Sen. Joe ManchinJoe ManchinPicking 2018 candidates pits McConnell vs. GOP groups Manchin: Trump should make his clothes in West Virginia Sanders supporter to run against red-state Democrat MORE (D-W.Va.) said he had fundamental policy disagreements with Janet Yellen, explaining his surprising vote against her nomination to head the Federal Reserve.
In a lengthy statement, Manchin said he opposed Yellen’s nomination in the Senate Banking Committee due to her continued support for the Fed’s stimulus policies.
Manchin said that Fed efforts at “quantitative easing” have been ineffective, and Yellen had given him no indication, either during her hearing or in a private meeting, that she planned to back away from the practice.
Manchin was the only Democrat on the committee to oppose Yellen’s nomination to replace Chairman Ben Bernanke at the top of the central bank. Three Republicans — Sens. Bob CorkerBob CorkerGroups warn of rural health 'crisis' under ObamaCare repeal Ringing the alarm in Congress: 20 million lives at risk due to famine Senators want more efficient way to get food aid to Africa MORE (Tenn.), Mark KirkMark KirkThe way forward on the Iran nuclear deal under President Trump ObamaCare repeal bill would defund Planned Parenthood Leaked ObamaCare bill would defund Planned Parenthood MORE (Ill.) and Tom CoburnTom CoburnFreedom Caucus saved Paul Ryan's job: GOP has promises to keep Don't be fooled: Carper and Norton don't fight for DC Coburn: Trump's tweets aren't presidential MORE (Okla.) — joined Democrats in supporting the nomination. Yellen advanced by a vote of 14-8.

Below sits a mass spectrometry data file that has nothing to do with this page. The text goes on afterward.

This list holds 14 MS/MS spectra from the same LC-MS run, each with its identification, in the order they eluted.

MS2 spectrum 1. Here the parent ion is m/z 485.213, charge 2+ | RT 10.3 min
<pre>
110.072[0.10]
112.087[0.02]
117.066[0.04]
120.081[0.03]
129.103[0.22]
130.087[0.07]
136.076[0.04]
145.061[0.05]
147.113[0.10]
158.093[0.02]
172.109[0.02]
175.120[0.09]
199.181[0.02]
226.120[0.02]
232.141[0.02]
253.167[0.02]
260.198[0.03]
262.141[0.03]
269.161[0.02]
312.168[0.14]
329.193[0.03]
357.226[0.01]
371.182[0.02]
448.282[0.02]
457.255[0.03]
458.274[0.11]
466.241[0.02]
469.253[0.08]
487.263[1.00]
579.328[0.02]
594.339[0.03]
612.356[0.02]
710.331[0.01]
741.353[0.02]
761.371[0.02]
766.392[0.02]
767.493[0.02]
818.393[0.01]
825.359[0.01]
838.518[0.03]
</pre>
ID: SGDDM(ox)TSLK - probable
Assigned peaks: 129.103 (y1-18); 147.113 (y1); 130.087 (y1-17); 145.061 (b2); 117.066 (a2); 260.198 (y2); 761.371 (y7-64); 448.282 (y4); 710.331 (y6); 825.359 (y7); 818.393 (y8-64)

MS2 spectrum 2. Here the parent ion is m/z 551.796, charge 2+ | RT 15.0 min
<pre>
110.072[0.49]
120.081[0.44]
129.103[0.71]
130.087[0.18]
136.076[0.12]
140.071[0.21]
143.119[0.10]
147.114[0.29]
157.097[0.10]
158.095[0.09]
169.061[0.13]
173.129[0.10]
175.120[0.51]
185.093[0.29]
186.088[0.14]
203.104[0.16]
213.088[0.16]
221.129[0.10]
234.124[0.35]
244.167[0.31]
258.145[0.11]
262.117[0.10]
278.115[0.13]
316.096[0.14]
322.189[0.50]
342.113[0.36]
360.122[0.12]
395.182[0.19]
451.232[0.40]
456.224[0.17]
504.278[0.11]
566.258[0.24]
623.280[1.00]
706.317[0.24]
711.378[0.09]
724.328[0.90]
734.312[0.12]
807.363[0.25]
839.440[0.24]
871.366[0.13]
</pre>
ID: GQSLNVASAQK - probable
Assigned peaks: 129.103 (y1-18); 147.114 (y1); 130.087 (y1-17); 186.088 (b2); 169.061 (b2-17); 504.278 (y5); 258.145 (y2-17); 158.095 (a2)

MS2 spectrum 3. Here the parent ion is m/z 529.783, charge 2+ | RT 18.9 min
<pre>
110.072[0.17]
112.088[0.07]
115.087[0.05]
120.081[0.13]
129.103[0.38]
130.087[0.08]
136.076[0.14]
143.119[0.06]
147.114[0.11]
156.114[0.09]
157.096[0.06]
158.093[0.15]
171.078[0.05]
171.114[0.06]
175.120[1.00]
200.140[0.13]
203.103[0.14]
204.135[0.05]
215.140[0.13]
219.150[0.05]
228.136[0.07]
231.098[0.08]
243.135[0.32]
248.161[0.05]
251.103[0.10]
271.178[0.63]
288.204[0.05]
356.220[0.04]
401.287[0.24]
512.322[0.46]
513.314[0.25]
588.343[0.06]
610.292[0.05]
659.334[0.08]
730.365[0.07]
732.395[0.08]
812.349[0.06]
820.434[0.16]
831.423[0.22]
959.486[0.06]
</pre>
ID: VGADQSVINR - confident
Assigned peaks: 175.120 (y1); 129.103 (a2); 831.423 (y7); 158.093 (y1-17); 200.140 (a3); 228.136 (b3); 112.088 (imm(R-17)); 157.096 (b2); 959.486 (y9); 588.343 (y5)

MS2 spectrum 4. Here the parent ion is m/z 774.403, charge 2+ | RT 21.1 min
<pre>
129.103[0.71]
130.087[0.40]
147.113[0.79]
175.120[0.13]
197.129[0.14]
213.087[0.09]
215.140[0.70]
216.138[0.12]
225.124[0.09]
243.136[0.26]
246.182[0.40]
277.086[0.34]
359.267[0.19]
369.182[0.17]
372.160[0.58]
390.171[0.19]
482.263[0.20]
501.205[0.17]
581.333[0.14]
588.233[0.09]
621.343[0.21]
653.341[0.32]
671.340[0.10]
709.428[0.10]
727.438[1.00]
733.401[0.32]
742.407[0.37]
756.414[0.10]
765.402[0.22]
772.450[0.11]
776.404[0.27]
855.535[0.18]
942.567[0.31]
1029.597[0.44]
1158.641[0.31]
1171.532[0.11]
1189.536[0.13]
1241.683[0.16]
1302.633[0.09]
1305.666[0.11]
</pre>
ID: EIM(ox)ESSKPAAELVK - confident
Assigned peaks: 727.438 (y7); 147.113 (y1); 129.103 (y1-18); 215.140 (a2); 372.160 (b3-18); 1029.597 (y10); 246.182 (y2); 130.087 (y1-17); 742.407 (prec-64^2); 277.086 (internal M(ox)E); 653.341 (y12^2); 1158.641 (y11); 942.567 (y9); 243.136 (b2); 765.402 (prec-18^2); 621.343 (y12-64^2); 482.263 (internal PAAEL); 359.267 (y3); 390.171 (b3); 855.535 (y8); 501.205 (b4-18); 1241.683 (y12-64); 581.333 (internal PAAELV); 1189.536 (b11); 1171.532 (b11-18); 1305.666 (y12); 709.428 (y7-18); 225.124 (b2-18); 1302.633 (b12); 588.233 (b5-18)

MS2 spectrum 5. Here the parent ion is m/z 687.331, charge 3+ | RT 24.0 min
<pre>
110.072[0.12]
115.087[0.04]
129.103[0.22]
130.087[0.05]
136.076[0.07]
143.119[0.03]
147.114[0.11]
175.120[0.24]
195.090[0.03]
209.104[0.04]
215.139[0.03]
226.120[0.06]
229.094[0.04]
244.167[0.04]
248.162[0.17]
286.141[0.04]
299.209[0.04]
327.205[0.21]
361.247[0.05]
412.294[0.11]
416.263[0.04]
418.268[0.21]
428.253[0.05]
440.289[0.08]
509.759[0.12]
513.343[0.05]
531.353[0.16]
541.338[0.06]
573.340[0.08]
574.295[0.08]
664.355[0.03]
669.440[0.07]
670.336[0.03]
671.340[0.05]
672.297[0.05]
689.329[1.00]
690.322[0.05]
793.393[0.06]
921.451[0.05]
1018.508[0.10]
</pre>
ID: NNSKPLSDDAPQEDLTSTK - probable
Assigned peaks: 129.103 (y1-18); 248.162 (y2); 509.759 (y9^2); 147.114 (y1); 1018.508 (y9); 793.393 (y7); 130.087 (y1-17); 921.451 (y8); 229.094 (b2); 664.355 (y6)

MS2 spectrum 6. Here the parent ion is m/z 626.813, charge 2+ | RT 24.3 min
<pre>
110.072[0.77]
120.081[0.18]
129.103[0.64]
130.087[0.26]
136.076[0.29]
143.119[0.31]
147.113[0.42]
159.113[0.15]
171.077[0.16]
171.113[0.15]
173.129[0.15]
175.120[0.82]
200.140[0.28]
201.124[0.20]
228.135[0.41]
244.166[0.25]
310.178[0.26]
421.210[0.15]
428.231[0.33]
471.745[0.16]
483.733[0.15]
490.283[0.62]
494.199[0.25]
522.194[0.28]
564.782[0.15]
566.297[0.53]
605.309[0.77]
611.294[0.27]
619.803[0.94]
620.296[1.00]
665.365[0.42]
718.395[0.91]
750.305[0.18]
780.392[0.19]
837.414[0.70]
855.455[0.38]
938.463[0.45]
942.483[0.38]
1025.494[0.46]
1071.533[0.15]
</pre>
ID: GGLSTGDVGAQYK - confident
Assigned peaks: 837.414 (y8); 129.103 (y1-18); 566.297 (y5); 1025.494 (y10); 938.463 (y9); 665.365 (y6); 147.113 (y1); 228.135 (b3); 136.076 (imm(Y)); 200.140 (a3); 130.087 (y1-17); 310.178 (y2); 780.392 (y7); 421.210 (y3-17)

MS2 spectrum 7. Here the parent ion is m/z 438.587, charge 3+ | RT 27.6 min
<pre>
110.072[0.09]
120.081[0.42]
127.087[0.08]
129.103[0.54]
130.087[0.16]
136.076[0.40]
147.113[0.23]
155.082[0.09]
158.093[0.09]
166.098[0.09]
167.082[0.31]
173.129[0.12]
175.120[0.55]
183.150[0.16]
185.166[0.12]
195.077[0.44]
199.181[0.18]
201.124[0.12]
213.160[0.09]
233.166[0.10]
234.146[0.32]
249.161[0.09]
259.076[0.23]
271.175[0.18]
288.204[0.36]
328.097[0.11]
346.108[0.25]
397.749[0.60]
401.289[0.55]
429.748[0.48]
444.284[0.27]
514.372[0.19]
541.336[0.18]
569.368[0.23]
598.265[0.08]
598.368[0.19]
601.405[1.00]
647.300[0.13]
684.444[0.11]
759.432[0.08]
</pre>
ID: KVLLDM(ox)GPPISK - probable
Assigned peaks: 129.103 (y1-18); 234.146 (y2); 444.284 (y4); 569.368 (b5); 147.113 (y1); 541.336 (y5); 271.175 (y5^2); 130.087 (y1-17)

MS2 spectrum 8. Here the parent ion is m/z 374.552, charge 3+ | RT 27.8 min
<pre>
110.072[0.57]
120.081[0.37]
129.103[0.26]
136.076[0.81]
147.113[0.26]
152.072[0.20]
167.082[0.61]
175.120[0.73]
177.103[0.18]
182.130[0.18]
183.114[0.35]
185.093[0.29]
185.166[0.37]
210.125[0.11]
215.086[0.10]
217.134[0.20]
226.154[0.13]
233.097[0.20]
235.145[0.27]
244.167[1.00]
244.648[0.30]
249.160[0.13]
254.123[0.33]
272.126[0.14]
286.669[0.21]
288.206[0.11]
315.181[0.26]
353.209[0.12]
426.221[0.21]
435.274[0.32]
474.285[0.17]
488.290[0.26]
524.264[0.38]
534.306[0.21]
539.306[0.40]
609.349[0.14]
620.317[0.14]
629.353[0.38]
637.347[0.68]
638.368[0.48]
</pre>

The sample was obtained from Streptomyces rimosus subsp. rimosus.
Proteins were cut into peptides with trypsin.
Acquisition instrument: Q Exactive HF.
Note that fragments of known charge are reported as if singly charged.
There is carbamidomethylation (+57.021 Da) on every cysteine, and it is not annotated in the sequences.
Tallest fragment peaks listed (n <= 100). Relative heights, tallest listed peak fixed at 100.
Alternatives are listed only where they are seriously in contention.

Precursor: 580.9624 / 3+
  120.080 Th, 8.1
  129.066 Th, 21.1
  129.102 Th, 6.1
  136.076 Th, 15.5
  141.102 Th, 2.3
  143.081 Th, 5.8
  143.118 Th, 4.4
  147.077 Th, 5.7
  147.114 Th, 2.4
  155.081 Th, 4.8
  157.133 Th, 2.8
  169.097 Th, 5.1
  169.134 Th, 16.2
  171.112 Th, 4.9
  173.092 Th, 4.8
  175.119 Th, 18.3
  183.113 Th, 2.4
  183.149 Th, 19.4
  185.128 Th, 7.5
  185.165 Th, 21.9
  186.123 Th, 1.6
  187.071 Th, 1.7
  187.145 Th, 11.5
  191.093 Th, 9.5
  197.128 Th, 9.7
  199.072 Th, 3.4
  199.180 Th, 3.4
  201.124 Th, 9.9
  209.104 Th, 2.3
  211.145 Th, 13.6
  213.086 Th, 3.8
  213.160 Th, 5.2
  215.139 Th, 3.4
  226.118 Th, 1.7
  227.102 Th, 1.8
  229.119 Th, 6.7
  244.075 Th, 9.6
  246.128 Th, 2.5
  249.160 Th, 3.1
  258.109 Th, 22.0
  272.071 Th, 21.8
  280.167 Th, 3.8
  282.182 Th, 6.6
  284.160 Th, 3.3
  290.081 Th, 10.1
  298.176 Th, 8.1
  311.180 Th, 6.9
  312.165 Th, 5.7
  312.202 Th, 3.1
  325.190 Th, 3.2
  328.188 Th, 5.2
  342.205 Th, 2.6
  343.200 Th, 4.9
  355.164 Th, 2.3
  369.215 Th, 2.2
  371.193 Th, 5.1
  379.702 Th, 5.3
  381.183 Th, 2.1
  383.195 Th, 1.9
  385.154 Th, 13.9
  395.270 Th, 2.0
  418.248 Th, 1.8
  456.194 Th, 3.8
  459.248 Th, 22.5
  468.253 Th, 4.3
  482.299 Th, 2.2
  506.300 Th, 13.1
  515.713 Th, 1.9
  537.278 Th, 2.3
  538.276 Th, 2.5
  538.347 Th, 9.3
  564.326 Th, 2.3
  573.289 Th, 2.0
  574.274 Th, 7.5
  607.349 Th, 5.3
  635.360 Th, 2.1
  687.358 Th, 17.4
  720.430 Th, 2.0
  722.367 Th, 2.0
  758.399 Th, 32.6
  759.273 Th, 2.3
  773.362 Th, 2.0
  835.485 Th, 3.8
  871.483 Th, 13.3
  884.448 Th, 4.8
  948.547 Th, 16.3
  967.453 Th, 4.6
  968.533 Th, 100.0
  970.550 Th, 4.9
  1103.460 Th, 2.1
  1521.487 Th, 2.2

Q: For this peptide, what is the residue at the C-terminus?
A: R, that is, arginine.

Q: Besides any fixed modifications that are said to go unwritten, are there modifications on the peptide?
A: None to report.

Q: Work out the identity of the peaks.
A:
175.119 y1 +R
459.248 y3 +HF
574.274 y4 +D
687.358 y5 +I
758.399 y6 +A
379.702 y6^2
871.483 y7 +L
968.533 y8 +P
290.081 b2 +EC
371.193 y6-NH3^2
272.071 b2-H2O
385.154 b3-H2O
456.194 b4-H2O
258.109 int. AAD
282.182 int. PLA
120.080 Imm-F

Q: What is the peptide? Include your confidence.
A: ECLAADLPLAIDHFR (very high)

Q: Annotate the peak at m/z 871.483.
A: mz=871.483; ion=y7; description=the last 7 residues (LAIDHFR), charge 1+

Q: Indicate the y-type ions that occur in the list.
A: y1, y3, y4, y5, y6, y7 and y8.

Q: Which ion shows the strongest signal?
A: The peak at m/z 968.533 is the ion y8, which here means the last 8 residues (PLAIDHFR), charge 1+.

Every member that bucked his party gave similar justifications for their vote. For Republicans, they all said they did not agree with Yellen’s support for the Fed’s stimulus policies, but pointed to her unquestionable qualifications as reasons to back the pick. For Manchin, he praised her experience, but pointed to her policy outlook as a reason to oppose.
Yellen’s nomination now advances to the full Senate. She was expected to be confirmed by the chamber even before Senate Democrats agreed to change procedural rules to allow nominations to be confirmed by a simple majority.